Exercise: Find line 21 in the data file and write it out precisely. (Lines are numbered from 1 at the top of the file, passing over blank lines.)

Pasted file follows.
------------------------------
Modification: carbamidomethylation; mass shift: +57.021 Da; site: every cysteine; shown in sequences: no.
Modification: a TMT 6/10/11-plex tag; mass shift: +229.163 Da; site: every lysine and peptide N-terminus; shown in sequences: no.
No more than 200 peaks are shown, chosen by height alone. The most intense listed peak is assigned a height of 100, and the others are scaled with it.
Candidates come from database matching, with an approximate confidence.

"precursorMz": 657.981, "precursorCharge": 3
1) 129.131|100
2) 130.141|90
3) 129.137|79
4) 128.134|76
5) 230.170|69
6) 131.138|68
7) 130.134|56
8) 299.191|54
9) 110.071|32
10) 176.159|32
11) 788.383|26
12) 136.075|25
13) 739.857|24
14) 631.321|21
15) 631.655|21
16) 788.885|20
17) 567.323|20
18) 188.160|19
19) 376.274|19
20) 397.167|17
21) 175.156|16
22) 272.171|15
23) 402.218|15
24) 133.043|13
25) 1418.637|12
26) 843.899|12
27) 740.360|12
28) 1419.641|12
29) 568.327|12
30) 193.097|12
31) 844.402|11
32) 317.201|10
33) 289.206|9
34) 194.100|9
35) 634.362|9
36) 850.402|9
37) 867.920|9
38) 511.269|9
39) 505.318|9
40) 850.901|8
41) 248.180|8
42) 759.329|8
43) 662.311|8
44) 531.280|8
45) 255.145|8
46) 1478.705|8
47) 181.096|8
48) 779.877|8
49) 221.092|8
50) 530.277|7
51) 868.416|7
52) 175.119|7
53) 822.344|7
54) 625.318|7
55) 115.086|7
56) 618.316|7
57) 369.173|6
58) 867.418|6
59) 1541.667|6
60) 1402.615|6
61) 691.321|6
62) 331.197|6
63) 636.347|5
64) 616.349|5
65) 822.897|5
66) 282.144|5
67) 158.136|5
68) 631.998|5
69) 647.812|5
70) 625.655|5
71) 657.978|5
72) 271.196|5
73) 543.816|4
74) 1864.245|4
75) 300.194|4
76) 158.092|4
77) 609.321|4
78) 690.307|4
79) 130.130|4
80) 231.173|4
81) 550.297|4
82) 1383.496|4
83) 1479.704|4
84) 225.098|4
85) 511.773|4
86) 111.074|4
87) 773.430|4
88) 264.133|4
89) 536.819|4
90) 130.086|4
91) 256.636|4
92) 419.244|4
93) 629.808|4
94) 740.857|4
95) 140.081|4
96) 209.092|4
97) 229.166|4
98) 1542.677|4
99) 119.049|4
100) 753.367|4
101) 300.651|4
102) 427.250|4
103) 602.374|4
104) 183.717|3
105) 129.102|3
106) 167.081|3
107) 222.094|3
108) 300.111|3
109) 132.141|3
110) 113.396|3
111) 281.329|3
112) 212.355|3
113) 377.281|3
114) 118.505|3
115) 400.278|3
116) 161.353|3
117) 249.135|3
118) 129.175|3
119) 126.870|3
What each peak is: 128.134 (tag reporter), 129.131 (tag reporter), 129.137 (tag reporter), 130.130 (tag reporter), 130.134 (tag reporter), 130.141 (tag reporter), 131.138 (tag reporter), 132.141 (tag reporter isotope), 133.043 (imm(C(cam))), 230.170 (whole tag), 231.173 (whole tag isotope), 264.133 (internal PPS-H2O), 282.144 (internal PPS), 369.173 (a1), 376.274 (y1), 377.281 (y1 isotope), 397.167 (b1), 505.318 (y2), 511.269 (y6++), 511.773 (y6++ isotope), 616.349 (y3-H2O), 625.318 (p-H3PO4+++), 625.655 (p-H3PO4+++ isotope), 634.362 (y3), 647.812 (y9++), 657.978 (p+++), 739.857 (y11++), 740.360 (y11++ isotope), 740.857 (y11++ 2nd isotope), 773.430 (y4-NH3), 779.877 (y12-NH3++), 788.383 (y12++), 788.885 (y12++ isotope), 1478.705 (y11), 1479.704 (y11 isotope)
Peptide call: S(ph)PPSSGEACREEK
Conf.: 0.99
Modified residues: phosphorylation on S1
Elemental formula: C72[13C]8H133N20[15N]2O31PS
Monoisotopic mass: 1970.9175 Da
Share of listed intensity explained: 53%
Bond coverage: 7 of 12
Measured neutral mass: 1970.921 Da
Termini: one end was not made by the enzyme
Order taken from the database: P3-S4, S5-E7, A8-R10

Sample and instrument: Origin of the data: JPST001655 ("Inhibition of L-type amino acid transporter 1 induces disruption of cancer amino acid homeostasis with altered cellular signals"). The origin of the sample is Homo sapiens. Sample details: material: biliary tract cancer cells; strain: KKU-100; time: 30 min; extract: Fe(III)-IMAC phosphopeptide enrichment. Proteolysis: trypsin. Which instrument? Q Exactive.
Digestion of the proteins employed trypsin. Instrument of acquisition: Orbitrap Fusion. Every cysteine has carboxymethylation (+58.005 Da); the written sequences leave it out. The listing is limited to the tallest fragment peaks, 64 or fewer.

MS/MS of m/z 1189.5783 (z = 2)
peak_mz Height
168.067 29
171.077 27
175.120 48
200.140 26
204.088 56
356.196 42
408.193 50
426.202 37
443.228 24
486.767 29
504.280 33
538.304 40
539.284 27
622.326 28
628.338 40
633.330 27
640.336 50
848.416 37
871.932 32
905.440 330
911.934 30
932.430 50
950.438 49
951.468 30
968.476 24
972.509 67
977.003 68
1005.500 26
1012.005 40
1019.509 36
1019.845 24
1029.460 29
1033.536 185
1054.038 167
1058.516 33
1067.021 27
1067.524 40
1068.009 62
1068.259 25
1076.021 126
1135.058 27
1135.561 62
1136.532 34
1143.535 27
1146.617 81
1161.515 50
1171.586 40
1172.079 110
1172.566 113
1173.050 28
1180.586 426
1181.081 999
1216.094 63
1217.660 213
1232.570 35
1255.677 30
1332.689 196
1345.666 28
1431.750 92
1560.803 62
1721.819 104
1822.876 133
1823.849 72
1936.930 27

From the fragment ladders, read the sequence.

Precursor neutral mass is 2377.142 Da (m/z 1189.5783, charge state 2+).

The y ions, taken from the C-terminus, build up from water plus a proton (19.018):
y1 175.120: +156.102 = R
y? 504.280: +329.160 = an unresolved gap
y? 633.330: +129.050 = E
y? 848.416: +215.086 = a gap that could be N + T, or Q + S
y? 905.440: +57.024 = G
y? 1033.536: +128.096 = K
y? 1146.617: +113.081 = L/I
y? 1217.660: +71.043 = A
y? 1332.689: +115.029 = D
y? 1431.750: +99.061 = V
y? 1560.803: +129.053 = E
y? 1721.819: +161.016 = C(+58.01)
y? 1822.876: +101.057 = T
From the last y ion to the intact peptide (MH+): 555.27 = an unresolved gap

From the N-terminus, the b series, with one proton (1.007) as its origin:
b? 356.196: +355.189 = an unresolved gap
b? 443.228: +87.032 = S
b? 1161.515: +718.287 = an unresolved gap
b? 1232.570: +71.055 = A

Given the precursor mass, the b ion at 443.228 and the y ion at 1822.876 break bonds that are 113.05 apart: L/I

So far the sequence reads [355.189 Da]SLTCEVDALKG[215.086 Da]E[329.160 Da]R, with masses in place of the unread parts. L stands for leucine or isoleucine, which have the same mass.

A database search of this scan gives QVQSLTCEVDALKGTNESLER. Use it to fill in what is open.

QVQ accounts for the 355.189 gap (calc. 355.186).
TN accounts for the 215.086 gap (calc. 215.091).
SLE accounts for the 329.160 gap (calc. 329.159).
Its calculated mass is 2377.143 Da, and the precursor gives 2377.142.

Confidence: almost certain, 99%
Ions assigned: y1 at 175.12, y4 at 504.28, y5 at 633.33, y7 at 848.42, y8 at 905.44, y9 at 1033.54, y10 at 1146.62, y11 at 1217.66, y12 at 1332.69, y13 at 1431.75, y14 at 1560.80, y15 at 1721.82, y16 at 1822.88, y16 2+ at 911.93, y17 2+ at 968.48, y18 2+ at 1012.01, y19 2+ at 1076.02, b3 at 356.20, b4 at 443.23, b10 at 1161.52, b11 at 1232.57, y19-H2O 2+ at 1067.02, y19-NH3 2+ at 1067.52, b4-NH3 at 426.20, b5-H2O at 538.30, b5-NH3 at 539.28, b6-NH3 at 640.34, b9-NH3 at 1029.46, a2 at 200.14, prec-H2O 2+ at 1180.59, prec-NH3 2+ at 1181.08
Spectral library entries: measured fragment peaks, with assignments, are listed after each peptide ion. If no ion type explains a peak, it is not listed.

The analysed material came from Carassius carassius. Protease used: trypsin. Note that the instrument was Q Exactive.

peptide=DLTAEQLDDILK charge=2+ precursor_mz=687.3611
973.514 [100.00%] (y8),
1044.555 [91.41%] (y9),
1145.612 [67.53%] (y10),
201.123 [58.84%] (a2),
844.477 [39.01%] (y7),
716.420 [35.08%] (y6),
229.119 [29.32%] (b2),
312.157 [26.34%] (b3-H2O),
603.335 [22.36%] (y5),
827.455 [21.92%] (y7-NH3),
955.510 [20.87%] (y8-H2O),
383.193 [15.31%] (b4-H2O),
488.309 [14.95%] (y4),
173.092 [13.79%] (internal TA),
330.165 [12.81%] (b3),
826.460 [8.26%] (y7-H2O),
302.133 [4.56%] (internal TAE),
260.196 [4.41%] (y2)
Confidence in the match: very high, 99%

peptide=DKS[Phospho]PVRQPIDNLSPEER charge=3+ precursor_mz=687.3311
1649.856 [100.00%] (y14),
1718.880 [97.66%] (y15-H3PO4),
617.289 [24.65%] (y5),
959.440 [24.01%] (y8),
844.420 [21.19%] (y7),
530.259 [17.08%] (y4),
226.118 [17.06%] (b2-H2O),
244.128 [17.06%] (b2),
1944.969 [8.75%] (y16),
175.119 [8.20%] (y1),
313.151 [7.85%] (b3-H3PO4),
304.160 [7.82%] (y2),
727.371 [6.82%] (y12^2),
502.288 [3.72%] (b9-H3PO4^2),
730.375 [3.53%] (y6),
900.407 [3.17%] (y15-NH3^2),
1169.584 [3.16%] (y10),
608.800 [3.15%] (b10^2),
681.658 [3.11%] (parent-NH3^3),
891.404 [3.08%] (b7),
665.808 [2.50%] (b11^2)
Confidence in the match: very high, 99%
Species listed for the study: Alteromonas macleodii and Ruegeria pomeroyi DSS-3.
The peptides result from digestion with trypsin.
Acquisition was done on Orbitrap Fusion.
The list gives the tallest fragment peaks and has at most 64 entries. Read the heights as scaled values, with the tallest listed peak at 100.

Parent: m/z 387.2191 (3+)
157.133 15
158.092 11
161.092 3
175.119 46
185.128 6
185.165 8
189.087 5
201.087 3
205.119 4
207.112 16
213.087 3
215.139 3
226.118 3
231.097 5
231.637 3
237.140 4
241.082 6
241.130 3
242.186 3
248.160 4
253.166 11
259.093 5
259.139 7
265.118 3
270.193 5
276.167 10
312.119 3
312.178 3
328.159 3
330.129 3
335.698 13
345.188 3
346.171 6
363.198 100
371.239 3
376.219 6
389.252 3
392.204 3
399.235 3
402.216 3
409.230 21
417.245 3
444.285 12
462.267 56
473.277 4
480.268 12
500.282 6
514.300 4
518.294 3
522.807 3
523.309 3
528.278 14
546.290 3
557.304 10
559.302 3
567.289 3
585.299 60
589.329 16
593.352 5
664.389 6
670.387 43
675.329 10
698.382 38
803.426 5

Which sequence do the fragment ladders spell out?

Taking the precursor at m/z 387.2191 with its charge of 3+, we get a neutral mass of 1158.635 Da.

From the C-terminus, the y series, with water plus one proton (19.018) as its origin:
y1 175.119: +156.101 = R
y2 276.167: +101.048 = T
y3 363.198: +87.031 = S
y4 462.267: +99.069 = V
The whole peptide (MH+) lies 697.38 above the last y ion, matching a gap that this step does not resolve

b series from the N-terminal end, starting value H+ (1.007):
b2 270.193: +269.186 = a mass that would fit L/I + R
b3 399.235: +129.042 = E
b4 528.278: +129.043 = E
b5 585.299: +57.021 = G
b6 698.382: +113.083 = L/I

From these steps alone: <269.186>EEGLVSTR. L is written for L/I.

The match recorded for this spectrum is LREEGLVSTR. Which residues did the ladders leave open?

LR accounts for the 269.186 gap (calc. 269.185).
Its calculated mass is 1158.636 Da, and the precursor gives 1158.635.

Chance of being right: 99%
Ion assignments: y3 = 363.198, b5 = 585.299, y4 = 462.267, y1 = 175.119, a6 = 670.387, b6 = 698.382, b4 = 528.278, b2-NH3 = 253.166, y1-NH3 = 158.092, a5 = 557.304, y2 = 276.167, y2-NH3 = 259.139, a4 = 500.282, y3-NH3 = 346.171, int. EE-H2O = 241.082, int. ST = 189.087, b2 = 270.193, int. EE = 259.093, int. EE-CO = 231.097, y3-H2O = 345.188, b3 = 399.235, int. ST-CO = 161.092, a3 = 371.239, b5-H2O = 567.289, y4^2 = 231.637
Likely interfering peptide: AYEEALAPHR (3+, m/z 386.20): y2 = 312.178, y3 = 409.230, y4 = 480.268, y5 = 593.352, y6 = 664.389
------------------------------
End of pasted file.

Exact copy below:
16) 788.885|20